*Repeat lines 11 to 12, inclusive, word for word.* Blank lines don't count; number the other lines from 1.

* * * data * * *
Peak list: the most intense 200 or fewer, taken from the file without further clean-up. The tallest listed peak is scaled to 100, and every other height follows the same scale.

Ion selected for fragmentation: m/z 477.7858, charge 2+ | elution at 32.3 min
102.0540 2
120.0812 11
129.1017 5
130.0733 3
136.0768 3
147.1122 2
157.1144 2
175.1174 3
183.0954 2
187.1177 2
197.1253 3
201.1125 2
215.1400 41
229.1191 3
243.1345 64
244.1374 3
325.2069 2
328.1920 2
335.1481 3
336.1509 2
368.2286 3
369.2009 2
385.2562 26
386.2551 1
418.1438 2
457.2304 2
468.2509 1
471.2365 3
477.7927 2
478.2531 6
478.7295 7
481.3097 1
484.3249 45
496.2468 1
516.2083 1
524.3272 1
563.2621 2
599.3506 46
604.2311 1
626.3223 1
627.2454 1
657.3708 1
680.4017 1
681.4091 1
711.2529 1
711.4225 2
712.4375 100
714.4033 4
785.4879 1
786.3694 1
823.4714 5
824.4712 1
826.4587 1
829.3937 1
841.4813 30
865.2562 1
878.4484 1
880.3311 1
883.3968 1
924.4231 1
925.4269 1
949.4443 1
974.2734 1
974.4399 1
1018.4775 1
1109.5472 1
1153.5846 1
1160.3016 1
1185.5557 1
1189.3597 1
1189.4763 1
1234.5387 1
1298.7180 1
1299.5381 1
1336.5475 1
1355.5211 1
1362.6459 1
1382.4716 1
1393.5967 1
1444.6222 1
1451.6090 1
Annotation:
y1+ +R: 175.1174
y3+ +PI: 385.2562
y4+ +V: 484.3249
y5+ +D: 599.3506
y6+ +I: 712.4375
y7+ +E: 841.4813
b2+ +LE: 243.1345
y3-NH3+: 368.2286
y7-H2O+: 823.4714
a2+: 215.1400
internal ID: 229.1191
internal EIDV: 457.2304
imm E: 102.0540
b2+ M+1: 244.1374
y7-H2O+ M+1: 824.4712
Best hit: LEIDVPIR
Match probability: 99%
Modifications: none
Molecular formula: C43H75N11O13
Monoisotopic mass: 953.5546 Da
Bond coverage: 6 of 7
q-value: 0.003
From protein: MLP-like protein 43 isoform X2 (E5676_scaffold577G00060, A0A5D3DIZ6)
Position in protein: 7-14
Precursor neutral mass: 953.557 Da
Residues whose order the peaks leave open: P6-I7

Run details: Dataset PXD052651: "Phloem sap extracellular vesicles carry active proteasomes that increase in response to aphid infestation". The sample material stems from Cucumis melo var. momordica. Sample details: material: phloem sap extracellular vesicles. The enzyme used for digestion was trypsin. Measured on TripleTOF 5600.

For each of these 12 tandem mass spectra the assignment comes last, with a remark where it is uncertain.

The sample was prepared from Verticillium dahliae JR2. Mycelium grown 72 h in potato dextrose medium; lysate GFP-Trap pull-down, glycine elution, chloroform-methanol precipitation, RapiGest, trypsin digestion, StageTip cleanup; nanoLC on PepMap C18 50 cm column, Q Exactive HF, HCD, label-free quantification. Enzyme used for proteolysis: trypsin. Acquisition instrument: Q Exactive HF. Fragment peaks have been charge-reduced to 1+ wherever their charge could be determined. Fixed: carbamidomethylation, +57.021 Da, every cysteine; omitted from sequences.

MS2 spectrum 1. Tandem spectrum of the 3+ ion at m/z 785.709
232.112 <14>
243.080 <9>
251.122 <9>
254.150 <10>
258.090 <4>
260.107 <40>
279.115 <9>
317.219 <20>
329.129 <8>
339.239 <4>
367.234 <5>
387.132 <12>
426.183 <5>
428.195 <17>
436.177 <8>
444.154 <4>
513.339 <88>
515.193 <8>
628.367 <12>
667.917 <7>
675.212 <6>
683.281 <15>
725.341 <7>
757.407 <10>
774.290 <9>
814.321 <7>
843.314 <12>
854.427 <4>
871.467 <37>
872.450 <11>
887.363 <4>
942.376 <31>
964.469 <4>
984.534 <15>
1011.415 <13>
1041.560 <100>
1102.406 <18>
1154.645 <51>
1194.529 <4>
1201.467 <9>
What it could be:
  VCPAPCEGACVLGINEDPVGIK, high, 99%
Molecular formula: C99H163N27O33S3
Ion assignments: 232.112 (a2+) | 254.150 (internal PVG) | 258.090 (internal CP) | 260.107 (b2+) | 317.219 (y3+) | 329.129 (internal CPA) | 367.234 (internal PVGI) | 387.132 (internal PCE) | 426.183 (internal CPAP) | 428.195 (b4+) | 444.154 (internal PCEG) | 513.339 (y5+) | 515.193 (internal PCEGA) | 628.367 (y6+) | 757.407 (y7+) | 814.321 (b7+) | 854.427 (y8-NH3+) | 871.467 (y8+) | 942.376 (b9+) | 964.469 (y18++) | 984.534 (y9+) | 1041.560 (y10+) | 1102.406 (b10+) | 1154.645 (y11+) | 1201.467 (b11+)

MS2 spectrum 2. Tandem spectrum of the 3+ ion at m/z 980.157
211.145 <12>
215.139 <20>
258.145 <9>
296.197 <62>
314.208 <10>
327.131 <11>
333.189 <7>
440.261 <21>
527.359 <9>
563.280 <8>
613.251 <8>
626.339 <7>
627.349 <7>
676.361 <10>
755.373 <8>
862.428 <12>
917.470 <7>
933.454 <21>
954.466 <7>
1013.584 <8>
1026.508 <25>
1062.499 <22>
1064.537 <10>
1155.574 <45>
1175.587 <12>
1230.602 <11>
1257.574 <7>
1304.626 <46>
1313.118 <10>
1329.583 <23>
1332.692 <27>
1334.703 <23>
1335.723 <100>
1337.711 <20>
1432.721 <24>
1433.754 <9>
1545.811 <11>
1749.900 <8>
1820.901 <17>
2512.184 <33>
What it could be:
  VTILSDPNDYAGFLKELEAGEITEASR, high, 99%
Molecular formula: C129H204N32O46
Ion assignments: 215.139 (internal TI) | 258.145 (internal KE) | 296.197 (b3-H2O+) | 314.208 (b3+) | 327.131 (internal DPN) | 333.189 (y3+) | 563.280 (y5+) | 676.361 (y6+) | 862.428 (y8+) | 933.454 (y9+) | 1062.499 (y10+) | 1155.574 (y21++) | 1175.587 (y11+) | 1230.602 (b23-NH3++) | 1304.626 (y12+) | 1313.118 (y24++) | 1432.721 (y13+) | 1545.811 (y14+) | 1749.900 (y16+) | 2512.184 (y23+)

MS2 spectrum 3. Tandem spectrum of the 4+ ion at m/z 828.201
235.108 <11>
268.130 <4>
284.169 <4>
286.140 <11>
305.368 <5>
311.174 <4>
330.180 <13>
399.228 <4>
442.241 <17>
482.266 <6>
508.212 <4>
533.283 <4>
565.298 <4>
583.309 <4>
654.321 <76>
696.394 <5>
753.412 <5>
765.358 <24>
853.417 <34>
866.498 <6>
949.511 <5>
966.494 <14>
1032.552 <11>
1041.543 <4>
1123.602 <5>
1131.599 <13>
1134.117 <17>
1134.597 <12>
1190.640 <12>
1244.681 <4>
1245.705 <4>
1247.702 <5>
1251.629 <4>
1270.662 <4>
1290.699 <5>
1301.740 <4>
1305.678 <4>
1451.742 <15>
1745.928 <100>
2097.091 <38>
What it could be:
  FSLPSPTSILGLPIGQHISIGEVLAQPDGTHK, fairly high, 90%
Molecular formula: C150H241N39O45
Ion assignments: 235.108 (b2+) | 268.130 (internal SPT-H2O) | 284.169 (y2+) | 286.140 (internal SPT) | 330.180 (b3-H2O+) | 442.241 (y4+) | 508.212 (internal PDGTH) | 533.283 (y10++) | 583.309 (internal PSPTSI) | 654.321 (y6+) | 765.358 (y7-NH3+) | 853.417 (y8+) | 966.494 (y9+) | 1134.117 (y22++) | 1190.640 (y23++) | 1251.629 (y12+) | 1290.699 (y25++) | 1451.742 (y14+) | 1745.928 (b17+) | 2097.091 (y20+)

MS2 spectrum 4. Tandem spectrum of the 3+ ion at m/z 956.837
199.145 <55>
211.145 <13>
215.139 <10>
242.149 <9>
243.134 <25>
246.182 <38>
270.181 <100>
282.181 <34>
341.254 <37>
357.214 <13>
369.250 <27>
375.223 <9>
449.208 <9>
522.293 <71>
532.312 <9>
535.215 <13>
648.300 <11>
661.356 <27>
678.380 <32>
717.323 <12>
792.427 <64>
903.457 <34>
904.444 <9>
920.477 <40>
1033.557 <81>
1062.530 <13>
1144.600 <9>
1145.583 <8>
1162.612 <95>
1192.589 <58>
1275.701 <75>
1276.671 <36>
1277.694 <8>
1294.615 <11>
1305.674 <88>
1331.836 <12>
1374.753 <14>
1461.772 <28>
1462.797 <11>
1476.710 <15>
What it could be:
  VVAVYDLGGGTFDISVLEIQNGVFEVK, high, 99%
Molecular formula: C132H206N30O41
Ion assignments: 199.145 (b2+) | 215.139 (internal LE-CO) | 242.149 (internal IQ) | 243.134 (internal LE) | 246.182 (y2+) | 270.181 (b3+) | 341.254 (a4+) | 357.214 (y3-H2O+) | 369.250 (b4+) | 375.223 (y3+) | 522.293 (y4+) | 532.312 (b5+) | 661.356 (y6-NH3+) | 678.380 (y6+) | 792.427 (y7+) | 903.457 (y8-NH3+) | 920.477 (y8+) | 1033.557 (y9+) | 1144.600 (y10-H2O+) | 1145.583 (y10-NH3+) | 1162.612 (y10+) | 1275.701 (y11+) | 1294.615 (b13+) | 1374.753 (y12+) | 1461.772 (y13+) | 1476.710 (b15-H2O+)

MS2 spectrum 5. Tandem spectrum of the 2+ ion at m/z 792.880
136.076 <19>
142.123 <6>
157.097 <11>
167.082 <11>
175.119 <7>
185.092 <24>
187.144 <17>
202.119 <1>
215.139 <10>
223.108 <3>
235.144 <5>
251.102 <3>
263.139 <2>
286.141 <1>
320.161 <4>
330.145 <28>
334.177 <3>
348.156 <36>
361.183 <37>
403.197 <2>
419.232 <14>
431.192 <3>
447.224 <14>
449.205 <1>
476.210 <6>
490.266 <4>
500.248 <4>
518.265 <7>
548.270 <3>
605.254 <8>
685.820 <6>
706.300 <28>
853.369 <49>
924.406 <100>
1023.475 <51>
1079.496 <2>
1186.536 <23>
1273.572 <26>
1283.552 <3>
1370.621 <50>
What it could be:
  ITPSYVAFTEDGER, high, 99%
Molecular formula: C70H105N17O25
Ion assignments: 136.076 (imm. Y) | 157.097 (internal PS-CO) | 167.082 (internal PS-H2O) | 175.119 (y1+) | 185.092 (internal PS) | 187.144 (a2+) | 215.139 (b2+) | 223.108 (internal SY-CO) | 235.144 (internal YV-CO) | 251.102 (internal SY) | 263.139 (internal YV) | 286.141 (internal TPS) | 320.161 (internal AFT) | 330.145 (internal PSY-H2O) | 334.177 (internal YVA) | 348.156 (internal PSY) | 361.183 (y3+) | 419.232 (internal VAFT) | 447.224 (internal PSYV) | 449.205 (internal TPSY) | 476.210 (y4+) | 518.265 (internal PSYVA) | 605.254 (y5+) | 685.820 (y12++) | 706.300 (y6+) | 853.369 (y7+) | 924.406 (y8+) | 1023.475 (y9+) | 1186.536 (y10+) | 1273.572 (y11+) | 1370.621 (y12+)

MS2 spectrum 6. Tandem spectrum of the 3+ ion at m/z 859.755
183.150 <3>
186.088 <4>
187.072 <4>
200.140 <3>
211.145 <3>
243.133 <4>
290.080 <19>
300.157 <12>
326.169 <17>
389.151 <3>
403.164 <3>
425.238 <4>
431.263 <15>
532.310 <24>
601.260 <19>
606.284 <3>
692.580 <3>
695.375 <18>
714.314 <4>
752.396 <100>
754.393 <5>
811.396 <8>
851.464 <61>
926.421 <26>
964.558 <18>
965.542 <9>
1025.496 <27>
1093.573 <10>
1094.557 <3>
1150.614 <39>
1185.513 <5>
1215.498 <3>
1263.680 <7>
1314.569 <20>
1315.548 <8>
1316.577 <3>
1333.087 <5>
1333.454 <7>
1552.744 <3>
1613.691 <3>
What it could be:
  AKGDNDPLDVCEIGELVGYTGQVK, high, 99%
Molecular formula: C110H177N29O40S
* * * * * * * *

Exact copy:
183.0954 2
187.1177 2